A Feast for Crows
is an apt title for a book man fans view as a piece of carrion in a brilliant series. However, I personally found it to be a more readable and interesting book than [b:A Clash of Kings|10572|A Clash of Kings (A Song of Ice and Fire, #2)|George R.R. Martin|http://d.gr-assets.com/books/1358254974s/10572.jpg|3272005] (which, as previously expressed, I found to be a dragging, commercialised novel).
It seems that perhaps most of the disappointment regarding A Feast for Crows
stems from the change in direction that G.R.R Martin takes from the brilliant previous novel. In fact this entire novel features no Tyrion or Dany (two of my preferred characters) though it does feature Brienne (Though I think Martin was trying to annoy me by hanging her)
and Jaime (who has become a more noble character with the loss of his hand)
. And what would any story be without a character to loathe? And this novel has plenty of Cersei. The gradual shift of Cersei being a spoiled, power thirsty, girlish woman in the previous novel seems to come to a conclusion in the next. I somewhat hope that the fact Jaime ordered her note burnt means that she will be executed!!
I can see why Cersei acts as she does according to the logic of her character but the fact that she's so power hungry that she ignores what her son (as king) wants and is also hypocritical (particularly as regards Margaery) is rather ridiculous.
Again, my review would not be complete without an eyeroll as regards Martin's immaturity. I'm a huge believer that one could be 50 years to 100 years old and still never mature. I believe that maturity is an issue of character development. I don't necessarily see a great deal of maturity in some aspects of Martin's work (or comments - whether it's the almost boastful 'some say this is the greatest fantasy work' comments or others). I particularly see a very juvenile approach to sex and sexuality which is not appealing in the slightest and rather sickens me. Whether it's the need for Martin to gleefully (and constantly) describe what various body parts are doing and the size of various body parts. There's almost a constant need for Martin to return elements back to something relating to body fluids and I don't know about you but that was something I found amusing as...a five year old? Seven year old? And right now it's neither amusing nor pretty to read about. In fact it has a touch of discomfort about it because of how a grown up man is writing about such things. It's not that he is writing about them but how he writes about them. Lawrence Durrell and James Joyce comes to mind as examples of how to write about such things in a mature way.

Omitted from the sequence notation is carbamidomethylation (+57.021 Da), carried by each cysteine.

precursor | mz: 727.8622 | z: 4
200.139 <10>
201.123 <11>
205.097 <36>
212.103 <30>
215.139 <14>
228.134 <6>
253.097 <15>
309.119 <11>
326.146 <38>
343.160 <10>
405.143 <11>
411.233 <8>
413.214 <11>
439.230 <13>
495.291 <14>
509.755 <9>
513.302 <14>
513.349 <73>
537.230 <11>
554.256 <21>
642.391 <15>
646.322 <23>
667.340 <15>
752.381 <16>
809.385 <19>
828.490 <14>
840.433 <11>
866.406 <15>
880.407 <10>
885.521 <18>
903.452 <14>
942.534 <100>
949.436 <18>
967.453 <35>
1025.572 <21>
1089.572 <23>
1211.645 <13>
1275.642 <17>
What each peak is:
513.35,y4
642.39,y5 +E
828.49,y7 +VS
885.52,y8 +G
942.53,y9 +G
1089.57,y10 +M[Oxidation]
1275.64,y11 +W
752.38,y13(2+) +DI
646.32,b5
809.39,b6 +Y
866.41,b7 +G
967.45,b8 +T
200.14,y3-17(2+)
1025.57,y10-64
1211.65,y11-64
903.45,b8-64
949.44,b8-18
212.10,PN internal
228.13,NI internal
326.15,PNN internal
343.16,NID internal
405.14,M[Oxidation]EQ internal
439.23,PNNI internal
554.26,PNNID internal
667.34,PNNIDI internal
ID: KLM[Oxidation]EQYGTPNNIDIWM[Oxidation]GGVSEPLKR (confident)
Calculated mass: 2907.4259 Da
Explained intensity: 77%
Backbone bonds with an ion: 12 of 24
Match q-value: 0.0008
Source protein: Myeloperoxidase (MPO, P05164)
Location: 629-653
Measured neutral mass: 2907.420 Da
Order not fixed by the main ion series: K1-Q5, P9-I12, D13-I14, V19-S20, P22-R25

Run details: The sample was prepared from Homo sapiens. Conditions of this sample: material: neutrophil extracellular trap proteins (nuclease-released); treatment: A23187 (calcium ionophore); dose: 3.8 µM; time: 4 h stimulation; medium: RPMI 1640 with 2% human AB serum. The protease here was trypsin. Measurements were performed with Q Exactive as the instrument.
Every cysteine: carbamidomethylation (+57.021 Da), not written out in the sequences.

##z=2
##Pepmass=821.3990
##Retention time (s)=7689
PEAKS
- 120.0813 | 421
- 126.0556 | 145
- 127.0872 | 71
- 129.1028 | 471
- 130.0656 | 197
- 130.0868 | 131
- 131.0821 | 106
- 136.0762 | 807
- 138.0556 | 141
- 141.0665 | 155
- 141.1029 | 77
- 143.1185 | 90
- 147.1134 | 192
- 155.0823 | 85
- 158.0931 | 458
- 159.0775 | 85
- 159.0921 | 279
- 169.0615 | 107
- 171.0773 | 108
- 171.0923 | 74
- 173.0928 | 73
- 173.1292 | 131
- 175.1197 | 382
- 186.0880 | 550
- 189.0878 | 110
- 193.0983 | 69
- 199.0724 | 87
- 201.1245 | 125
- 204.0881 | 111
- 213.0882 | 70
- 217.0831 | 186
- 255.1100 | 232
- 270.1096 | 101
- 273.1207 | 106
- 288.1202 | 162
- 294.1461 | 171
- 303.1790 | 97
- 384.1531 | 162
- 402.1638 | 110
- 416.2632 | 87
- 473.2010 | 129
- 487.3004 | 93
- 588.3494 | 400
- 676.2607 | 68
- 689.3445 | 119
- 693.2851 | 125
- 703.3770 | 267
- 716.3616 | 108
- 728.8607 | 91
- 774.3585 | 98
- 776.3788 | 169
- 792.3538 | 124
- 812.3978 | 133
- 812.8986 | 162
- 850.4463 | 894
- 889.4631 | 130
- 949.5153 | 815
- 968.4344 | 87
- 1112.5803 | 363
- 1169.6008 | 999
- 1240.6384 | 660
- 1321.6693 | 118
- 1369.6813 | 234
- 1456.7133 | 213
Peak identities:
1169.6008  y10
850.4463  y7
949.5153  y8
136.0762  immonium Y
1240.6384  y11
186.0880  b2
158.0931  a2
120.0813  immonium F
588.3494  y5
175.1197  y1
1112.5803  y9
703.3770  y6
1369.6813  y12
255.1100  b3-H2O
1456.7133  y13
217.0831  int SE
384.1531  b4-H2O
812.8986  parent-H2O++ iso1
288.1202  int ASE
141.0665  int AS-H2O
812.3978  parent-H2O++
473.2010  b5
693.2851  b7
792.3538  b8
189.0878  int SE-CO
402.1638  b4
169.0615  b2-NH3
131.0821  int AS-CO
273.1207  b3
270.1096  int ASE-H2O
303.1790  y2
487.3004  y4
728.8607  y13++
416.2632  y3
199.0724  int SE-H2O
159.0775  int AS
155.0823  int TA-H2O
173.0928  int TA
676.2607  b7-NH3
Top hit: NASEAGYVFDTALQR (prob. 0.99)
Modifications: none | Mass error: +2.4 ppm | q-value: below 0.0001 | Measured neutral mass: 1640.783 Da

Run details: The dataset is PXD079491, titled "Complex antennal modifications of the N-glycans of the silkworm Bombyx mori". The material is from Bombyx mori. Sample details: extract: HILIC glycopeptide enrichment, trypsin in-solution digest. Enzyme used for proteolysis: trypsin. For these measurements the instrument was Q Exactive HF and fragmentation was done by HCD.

This all said, though Martin is one of the most popular fantasists writing currently I do not believe he is one of the greatest. Perhaps his story is one of the more entertaining series available now (alongside the longer Wheel of Time - and I certainly consider Martin more conservative in his language use than Robert Jordan, which work - or Mistborn) however when compared to Mervyn Peake, E.R.R Eddison or J.R.R Tolkien, there is no comparison. Anyone seriously rating A Song of Ice and Fire
as the greatest fantasy work of all time should go read and re-read the past greats. However, I stand by previous comments that this is a must read work in fantasy for its current impact on fantasy and for what it does with fantasy. I know that I shall be aiming to finish the series myself.